Depending on the hotel you are staying at, small measures might still be in place. For example, some furniture in high traffic areas like the hotel lobby might be unavailable, you may need a reservation to use the pool or gym and you will be asked to occupy certain tables in restaurants in order to maintain distance from other guests.
At the Courtyard by Marriott hotel, room service was served in a brown paper bag with disposable containers and single-use cutlery instead of the usual tray or cart. These seem like minor changes to service to make to have these facilities up and running again.
Most people travelling around Colombia will likely visit different places such as Medellin, Cartagena and Santa Marta.
Although these places are not very far apart, flying will be the easiest way to get around the country. Domestic flights in Colombia tend to be very affordable, too. Buses are definitely an option, but travel times tend to be very long.
For most domestic destinations, there are four main carriers: Avianca and LATAM (both legacy carriers) and Wamos and Viva (low-cost carriers). Often, fares will be fairly competitive among the four. Since Avianca and LATAM partner with worldwide airlines, they might be your first choice providing an easy way to rack up segments and miles.
Furthermore, if you fly one of these carriers, you have the opportunity to upgrade your seat to Premium Economy (LATAM) or a seat in the first rows (Avianca). Often, this upgrade will be less than £15, offering tremendous value and a vastly improved experience.
Avianca uses A320 family aircraft on domestic flights, which offer a seating experience in a 2-2 configuration much like domestic first in the US. Latam offers a 3-3 configuration with a blocked middle seat, like the one you might find on intra-European business class on for example British Airways.
Keep in mind that the Premium Economy classification might also give you extra redeemable miles and credit when credited to your favourite mileage program.
By government order, none of the airlines currently offer on-board service on domestic flights, no matter the class of travel. Since most flights are less than an hour, travellers are actively discouraged to eat or drink on board in order to improve the effect of mask-wearing.
As I was leaving Colombia for the United States, I needed to provide a negative Covid-19 test result from a test taken in the 3 days before departure. After some asking around, it proved difficult to reach a test facility in Santa Marta, which prompted me to look for one in Bogotá.
The most well-known nationwide test provider is Synlab, offering both PCR and lateral flow (antigen) tests in every large city and some smaller ones. Their branch at Bogotá airport is conveniently located on the airport parking lot. You can book a test online.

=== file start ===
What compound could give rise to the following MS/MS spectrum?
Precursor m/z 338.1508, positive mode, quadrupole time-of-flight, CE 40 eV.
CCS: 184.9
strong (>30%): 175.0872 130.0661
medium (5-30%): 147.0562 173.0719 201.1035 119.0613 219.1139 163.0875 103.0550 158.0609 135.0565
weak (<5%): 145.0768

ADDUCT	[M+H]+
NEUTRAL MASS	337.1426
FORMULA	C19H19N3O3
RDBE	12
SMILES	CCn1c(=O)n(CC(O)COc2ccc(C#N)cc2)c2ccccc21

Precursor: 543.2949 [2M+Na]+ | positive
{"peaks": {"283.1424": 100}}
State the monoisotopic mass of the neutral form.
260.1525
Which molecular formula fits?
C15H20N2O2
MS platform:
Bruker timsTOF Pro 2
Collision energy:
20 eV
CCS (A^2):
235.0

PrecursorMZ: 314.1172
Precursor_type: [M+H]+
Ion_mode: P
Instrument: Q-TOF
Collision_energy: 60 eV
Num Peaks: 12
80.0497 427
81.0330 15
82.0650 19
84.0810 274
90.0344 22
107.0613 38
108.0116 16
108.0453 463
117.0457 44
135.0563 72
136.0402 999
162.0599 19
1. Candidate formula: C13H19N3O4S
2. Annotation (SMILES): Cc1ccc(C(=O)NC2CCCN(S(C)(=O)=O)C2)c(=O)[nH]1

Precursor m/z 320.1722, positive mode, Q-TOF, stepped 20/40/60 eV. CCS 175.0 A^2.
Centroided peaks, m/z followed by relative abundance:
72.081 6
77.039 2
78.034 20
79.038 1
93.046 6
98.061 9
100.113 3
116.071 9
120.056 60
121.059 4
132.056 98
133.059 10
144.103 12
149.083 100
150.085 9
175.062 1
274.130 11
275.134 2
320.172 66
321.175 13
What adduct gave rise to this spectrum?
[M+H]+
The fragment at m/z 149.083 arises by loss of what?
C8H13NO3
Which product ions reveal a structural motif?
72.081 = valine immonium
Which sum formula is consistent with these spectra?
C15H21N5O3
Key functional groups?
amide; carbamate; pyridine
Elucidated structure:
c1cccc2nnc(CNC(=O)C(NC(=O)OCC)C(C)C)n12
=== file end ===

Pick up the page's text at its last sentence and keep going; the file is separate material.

When booking and/or at the location, mention the airline you are flying – many airlines have agreements with Synlab offering you a significant discount. In my case, due to my Delta flight, my antigen test was only 110.000 COP (£21) whereas the normal price was 150.000 COP (£28).
Performing the actual test proved slightly difficult. After entering the location, I was asked to fill out an extensive form provided by the government, only available in Spanish. The available staff, however very hospitable and helpful, also only spoke Spanish. I managed to complete the form with the help of my broken Spanish, but be prepared to exercise the needed communication with hands and feet.
Test results are sent to your e-mail address within 2 hours (lateral flow/antigen) or 24 hours (PCR). Mine arrived after just 40 minutes, and I was cleared to fly.
Colombia is a wonderful country with very impressive nature, interesting culture and history and incredibly kind and hospitable people. Now the pandemic feels pretty much under control in the country, there is virtually no obstruction to enjoying all it has to offer. Given the current situation in Europe, one might even conclude it is a less risky place to be.
An added bonus of travelling to Colombia is the price point: everything from lodging to food and beverages will be less than half the price you are used to back home.
If you decide to go, make sure to give smaller local hospitality establishments a chance, too. Service at the Hilton was great and up to expectation, but the people at The Journey Hostel went out of their way to provide a great experience. Combined with the exceptional beauty of nature at nearby Tayrona National Park, this made for an unforgettable experience.
Featured photo of Tayrona National Park by Tim Ramakers / The Points Guy